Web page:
When you and your child’s other parent get divorced or choose to separate, it will likely be necessary to create a parenting plan. Generally speaking, courts in New York and throughout the country will allow you to make changes to a custody or visitation schedule. Plans might be altered for a variety of reasons, such as the other parent moving or your belief that the other parent isn’t adhering to the current schedule.
Parents can make changes on their own
You and your child’s other parent will ideally attempt to change a parenting plan without going to court. If you and this person have trouble communicating, it may be possible to enlist the help of a counselor or some other neutral party. Working with a neutral party may make it easier to focus on the issues related to raising your children as opposed to issues between yourself and your former partner.
A judge may agree to issue a modified custody or visitation order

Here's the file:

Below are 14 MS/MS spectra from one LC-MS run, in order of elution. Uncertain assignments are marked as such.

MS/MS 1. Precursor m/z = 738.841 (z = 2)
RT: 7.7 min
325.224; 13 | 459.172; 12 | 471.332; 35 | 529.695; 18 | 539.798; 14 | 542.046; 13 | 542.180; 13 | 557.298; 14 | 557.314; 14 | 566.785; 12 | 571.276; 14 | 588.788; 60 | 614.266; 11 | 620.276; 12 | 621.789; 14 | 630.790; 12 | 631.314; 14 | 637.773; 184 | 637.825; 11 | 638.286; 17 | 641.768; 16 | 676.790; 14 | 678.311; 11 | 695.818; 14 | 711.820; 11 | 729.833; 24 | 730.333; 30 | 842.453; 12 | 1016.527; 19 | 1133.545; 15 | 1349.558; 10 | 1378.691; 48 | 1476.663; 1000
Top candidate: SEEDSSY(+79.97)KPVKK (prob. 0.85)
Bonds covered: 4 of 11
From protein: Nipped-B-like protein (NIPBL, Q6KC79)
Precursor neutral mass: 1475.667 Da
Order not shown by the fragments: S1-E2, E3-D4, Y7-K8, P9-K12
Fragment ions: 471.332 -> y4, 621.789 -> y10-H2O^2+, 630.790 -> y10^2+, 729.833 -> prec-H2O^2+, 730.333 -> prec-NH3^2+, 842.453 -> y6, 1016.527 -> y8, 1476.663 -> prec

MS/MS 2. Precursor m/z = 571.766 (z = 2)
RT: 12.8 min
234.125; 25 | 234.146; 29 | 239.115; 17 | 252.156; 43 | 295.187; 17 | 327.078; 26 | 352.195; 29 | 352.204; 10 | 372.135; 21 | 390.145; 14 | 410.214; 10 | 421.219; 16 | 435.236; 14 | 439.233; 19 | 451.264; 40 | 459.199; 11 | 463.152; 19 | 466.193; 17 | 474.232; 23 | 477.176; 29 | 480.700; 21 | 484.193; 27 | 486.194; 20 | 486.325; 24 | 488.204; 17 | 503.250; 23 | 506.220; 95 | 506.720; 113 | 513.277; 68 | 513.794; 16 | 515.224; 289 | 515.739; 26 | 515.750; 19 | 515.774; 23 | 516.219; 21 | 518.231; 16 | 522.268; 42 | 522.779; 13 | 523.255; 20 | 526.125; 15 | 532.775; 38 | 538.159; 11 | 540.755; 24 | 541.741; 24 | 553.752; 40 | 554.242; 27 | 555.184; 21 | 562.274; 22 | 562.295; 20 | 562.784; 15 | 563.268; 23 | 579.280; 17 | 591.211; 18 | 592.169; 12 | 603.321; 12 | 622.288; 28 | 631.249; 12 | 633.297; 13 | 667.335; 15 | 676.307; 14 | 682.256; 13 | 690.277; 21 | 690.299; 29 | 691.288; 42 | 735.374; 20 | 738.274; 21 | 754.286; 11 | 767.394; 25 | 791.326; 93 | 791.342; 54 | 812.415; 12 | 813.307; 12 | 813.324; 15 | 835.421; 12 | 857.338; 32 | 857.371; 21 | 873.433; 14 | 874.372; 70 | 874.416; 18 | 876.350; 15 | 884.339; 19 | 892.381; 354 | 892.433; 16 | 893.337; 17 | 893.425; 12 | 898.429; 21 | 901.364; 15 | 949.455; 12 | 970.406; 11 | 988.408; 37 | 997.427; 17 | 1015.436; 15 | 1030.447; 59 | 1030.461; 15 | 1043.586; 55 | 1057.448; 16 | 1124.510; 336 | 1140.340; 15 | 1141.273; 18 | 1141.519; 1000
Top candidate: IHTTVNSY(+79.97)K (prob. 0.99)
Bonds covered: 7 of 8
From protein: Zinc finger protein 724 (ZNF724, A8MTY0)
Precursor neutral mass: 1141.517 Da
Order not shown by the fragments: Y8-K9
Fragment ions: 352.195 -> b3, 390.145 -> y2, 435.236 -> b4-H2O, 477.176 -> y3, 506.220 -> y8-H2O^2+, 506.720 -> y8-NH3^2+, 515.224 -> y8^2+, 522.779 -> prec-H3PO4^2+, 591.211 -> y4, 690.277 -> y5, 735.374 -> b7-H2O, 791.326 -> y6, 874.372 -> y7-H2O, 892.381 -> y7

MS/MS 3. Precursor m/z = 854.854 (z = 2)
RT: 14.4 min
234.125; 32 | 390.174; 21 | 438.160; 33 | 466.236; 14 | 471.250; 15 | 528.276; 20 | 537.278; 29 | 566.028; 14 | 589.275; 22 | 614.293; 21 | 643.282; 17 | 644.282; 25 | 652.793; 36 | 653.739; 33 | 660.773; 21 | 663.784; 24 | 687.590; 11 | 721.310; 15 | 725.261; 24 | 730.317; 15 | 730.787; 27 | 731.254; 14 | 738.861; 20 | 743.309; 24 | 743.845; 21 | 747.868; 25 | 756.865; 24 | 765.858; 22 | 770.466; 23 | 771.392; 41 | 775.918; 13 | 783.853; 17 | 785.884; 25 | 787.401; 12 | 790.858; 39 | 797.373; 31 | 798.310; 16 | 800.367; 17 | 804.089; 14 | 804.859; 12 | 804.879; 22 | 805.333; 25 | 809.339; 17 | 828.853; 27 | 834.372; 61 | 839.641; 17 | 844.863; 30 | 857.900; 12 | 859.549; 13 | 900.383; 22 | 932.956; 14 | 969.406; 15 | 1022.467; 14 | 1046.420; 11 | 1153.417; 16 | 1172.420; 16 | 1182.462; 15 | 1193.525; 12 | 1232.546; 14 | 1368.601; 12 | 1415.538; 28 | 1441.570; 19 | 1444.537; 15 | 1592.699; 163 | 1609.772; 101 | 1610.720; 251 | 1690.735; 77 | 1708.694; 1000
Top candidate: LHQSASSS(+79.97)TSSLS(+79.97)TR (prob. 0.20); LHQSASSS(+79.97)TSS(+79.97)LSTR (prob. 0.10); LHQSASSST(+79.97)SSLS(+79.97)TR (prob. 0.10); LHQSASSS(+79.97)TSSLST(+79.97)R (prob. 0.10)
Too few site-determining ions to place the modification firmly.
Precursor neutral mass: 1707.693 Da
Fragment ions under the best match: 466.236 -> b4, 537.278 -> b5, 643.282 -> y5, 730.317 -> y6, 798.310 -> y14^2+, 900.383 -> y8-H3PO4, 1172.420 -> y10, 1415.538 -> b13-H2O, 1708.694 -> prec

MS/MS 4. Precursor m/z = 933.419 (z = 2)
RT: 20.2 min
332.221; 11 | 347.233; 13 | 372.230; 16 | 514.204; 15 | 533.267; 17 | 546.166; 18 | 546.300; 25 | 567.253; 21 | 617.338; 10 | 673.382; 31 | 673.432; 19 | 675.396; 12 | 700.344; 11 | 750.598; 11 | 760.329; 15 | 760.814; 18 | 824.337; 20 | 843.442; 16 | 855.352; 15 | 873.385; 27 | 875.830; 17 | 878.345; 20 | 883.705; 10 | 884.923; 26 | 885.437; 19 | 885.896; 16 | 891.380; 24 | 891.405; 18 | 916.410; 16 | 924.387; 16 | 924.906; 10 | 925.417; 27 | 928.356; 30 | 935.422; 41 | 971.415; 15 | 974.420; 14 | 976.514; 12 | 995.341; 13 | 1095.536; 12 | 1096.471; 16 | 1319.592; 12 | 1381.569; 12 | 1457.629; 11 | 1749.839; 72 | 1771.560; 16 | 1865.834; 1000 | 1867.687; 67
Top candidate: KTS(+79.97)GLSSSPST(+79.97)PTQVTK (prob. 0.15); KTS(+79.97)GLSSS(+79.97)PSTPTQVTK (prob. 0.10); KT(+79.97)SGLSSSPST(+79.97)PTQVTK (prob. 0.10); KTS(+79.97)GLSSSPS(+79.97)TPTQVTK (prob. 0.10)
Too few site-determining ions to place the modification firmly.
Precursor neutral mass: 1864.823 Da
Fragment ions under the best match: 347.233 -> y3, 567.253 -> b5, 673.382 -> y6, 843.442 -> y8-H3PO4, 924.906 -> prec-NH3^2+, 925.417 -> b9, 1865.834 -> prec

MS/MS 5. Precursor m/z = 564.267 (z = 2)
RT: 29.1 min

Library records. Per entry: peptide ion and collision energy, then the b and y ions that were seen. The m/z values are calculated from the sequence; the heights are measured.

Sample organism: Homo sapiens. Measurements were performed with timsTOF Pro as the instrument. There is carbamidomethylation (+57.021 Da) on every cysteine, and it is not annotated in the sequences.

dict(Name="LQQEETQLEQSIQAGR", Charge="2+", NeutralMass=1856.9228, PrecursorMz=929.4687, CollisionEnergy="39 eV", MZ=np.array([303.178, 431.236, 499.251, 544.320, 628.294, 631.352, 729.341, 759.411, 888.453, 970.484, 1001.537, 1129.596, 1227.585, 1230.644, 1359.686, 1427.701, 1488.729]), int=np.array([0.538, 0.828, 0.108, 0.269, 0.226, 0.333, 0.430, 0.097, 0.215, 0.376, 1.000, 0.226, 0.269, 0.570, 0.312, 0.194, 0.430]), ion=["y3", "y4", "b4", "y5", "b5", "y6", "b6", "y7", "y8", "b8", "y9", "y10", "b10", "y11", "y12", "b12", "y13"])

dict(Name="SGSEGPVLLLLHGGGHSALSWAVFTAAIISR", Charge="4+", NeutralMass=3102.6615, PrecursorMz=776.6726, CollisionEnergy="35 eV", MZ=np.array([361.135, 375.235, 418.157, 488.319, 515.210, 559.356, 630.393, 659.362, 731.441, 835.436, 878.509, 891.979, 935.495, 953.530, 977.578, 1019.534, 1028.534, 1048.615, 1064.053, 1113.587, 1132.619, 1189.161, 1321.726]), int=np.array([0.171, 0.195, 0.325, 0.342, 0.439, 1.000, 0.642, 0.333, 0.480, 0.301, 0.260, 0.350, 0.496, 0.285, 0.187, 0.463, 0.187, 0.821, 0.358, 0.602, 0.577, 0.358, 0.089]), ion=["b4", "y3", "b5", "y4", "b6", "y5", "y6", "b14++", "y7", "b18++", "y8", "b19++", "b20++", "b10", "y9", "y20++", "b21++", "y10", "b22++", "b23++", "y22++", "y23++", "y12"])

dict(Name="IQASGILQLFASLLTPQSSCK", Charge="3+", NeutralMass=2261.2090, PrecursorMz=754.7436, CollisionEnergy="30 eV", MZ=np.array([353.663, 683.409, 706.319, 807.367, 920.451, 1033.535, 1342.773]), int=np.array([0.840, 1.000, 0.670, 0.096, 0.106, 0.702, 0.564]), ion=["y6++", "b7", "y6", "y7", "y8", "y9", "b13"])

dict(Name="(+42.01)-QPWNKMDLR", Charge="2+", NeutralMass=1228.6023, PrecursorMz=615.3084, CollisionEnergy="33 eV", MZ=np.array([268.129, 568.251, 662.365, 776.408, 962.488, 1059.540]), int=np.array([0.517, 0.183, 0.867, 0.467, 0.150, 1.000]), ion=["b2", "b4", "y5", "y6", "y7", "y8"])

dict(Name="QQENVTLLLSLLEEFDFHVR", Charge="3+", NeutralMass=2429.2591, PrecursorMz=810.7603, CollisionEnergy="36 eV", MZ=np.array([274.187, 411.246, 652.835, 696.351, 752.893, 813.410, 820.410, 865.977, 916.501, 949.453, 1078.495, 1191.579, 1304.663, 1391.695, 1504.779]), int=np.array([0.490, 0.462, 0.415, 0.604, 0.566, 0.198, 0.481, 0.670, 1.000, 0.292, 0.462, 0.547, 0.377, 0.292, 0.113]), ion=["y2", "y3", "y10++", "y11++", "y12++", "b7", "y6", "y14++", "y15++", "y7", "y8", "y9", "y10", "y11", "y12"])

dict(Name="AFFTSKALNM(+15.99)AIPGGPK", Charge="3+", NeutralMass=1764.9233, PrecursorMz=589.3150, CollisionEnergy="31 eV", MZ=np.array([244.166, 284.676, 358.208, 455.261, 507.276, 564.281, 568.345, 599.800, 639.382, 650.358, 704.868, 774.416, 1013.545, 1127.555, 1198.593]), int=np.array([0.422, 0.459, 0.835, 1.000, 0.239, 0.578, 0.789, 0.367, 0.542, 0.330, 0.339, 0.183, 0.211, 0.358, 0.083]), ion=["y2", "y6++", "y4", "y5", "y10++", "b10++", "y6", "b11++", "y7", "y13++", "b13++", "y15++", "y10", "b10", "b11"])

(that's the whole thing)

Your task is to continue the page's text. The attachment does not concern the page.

If there is no hope of resolving custody or visitation privately, you should consider filing a petition to alter a parenting plan with a local judge. After the petition is received, you and the child’s other parent will attend a hearing where each side will present arguments to the judge. After listening to both sides, the judge will decide whether to modify a current agreement or leave it alone.
Evidence that might be used to bolster your claims in court
There are many types of evidence that you may use in court to increase the chances of obtaining greater parental rights. For instance, you could present a journal outlining all the activities that you and your child engaged in together. If your child is old enough, he or she could testify about his or her preferences.
As circumstances change after a couple separates, it may be possible for you to ask for greater custody rights. It may be best to do so with the help of a family law attorney.